The author refers to Nobel Laureate P. Krutzen. He introduced the term “Anthropocene” to denote the modern era in which humans dominate.

    What grounds do we have to talk about a particular era?

    Krutzen notes that:

    ·        humanity has changed from a third to a half of the land area;

    ·        humanity blocked most rivers or changed their channels;

    ·        fisheries take more than a third of the primary output of coastal ocean waters.

    Thus, our activity not only changes the world but also transforms it.

    What are the consequences?

    We are destroying certain species of animals and changing the course of evolution: the future development of biodiversity depends on which animals survive now; they will be the new starting point. The evolutionary tree changes shape because whole branches disappear from it. In emotionless scientific terminology, this is formulated as “the human tendency to redistribute life.”

    The extermination of animals is not limited to hunting or fishing. (Although the author gives examples of barbaric poaching, e.g., the extermination of the Great auk). Indirect effects on populations can be even stronger. For instance, traveling between continents, people involuntarily carried with them different species of rats. Getting into a new environment and not coming into contact with the usual predators, rats quickly began to reproduce – and destroy the local flora and fauna. As a result, forests and endemic animals were affected even on remote islands, where people did not think to settle. They did not hunt or built something – it was enough for travelers to stop the ship on the island for a short time.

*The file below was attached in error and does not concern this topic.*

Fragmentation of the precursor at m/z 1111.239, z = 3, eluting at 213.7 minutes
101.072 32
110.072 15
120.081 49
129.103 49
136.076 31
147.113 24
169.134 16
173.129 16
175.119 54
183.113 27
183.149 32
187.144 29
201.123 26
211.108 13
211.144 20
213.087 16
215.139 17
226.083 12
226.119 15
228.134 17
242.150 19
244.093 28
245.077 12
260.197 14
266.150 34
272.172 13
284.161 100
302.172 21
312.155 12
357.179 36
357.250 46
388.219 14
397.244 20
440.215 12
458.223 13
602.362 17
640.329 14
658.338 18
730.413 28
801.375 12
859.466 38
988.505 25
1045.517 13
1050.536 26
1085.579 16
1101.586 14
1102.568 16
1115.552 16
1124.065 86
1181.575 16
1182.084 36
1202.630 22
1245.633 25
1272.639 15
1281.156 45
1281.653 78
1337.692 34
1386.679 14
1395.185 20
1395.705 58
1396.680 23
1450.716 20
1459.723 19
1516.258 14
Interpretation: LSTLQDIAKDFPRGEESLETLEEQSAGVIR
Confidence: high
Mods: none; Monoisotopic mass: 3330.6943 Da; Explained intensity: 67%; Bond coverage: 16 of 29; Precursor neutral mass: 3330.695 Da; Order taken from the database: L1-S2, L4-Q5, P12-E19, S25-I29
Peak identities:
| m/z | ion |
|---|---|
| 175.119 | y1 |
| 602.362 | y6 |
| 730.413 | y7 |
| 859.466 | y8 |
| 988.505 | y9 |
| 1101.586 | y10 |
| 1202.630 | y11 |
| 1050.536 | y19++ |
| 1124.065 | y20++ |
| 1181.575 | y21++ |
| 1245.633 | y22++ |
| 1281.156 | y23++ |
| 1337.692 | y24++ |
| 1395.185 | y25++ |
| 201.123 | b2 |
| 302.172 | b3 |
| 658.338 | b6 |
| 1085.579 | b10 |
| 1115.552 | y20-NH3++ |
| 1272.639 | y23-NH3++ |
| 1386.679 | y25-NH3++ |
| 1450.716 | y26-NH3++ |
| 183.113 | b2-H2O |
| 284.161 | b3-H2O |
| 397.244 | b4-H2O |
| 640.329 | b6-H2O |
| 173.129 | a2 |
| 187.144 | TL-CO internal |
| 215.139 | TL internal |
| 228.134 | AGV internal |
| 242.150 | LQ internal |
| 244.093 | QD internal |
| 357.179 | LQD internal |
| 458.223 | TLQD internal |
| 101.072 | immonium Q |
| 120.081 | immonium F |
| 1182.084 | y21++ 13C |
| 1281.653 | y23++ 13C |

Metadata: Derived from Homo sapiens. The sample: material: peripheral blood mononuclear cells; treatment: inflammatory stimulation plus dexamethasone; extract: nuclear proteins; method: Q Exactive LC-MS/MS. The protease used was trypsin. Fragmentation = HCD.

None of us also thought that humans transported from continent to continent a fungus called Bd, which destroys whole species of frogs. It causes the disease chytridiomycosis in amphibians.

    Using the example of some Panamanian frogs, Kolbert shows the rate of extinction: animal species may become extinct before biologists have time to discover and describe them. Extinction is happening so fast that we don’t even always notice the loss!

    Coral reefs (common to the inhabitants of the Arabian Gulf) may not survive the Anthropocene. Different researchers call different dates of disappearance. Some argue that reefs will live to the maximum by the end of the 21st century; some give them even less time.

    Coral reefs are considered one of the ecosystems most vulnerable to climate change and other anthropogenic impacts, with predictions that 60% of the world’s coral reef area will be lost by 2030 (Hughes et al., 2003), or worse, and reefs will suffer near-total destruction – with precedent in the geological past (Pandolfi & Kiessling, 2014).

    Not only can corals themselves disappear, but also mollusks, fish, starfish, and other reef fauna. More than a hundred species of crustaceans alone can live on one m² of coral reefs! And they are all in danger of extinction if the corals die.

    One day, human civilization will also move into the realm of paleontology interest: “In 100 million years, everything we consider great human creations – sculptures and libraries, monuments and museums, cities and factories – will be compressed into a layer of sediment, not much thicker than cigarette paper.”

    You may found the list of a few species exterminated by humanity here.